Missoula middle school students in The Flagship Program’s Photovoice photography project.
The Montana Arts Council, in partnership with the Montana Office of Public Instruction, will lead an upcoming statewide effort to revise the Montana Standards for Arts for K-12 public schools.
I get really excited when I tell people that Montana is getting ready to revise their state standards for arts education. Sometimes when I tell people they share my excitement, and think it’s a really cool thing. More often, I get a polite “Oh, that’s nice” or a blank, rather puzzled look.
So, what’s the big deal about revising arts standards?
If you go on the website for the Office of Public Instruction and search for a page about arts education, you won’t find one. In the category of “Content Standards and Instruction”, arts standards are not listed along with English Language Arts, Math and Science. If you search, you will come across one document, the Montana Standards for Arts, a brief document listing six standards that cover all the arts disciplines. They are general, not specific to music, or theater or visual art. There are benchmarks under the standards for what students should know and be able to do in the arts by the end of 4th, 8th and 12th grade. The entire document is only twelve pages long. By comparison, the Montana Common Core Standards for English Language Arts is 67 pages long.
This lack of focus on arts education is not a Montana problem, it is a national problem. The arts have received the short end of the stick in nearly every state by many years of federal No Child Left Behind/Race to the Top-era policies. The good news is that the tide is turning. The arts are resurgent, and starting with a revision of our standards it is possible that Montana will be at the forefront of the effort to restore the arts to their place of critical importance in a high-quality education.
Standards in education are a way for educators to measure what their students know and are able to do in a content area. It is often repeated in the education world that what we can measure, we value. Improving our arts standards will increase the value of arts education across Montana.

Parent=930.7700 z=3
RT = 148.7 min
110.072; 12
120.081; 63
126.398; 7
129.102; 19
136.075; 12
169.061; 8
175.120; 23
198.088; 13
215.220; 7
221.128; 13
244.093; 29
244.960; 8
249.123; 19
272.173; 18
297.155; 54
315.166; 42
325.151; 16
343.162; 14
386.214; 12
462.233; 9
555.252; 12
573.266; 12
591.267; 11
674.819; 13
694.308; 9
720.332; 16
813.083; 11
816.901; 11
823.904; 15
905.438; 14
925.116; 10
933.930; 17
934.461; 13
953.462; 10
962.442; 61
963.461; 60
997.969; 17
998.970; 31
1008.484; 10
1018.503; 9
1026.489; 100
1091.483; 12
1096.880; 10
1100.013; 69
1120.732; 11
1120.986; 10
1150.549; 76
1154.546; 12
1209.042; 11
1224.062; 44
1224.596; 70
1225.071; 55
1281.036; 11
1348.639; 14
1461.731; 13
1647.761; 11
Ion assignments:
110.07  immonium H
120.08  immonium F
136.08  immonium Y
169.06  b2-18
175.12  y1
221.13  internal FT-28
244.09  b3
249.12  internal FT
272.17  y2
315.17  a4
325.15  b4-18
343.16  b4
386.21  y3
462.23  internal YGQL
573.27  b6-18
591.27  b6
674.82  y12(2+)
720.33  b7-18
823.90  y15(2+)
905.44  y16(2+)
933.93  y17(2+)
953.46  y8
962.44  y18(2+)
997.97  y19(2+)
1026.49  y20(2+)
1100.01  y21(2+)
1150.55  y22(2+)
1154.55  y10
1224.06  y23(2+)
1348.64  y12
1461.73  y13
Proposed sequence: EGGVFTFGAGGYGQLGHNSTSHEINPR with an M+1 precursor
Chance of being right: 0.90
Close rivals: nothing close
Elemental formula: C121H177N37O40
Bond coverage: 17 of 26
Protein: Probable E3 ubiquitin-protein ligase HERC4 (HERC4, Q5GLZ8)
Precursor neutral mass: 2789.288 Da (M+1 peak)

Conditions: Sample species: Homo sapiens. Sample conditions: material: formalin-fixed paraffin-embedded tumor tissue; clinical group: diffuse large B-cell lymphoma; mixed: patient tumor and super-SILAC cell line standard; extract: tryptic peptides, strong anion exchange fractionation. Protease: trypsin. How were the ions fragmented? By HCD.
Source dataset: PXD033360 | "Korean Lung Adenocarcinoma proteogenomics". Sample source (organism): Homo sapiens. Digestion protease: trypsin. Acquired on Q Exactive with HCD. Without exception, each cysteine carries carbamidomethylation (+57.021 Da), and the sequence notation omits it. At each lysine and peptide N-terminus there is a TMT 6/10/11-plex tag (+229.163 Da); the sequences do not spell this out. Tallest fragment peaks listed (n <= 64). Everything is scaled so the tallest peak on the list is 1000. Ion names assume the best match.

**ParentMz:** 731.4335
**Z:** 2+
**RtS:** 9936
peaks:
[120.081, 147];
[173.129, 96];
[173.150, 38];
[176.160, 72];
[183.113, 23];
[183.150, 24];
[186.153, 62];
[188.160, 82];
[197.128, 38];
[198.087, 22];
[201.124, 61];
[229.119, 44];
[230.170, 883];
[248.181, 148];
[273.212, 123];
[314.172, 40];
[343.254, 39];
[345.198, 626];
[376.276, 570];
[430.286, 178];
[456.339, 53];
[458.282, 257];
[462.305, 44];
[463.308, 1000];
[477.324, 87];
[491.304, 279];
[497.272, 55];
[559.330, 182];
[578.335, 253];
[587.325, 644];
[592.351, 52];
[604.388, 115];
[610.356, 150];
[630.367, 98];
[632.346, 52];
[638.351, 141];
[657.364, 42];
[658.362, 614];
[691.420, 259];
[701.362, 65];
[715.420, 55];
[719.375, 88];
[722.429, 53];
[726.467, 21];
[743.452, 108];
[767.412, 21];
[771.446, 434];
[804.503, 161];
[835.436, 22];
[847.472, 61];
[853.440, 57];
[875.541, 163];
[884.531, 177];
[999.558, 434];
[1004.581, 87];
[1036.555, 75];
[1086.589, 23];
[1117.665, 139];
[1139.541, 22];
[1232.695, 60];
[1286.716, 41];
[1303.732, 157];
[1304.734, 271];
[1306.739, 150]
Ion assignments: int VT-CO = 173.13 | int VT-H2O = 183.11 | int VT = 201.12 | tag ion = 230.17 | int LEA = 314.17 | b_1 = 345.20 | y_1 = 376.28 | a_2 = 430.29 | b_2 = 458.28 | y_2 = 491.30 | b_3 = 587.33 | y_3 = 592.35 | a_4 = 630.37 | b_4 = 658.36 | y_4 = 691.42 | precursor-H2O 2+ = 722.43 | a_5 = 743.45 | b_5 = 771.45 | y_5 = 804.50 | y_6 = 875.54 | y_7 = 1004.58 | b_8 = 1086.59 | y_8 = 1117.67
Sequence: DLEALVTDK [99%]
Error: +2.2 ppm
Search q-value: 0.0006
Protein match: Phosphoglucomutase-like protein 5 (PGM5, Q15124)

Our new standards will be discipline-specific, which will be of huge benefit to teachers who teach in these specific content areas, helping them build assessments specific to what their students are learning. Montana will even have new standards in Media Arts!
It is an oft-cited fact that 72% of business leaders say creativity is the number one skill they are seeking when hiring. Teaching the arts, whether it is in a stand-alone music or theatre class, or integrated into a teacher’s science or history curriculum, is teaching “applied creativity.”
We need stronger benchmarks to measure what high-quality teaching and learning in the arts looks like, and revising the Montana arts standards will allow us to help creative the college, career and civic readiness that is the primary goal of a public school education in our state.
The business and education communities are investing in opportunities for students to develop their creative skills in the classroom that leads to future innovation in science, technology, engineering, math (STEM) and other creative industries. Studying the arts help to develop critical habits of mind—creativity, collaboration, communication and critical thinking, among others—that can complement STEM learning initiatives in schools. In fact, we arts educators like to call it STEAM! With stronger arts standards that are useful to arts specialists and classroom teachers in other content areas, that “A” for arts in STEAM will help create our next generation of scientists and innovators.
Here is what excites me the most: revising the Montana Standards for the Arts is an excellent opportunity to gather groups of educators, parents, business and civic leaders across the state to engage in an important dialogue about what we would like arts education, or “applied creativity” to look like in our schools. A lot of people are going to be involved in this effort, through focus groups, writing teams and review teams, and a lot of dialogue about arts education is going to happen. Who knows what the result of that could be? Beyond new arts standards, what new relationships, new ideas and new collaborations could happen that benefit Montana students? This is going to be good! If you want to get involved, please contact me at firstname.lastname@example.org or (406) 444-6522.
Carolyn Pardini’s 4th grade students at Pablo School, creating artwork with teaching artist Jennifer Thompson.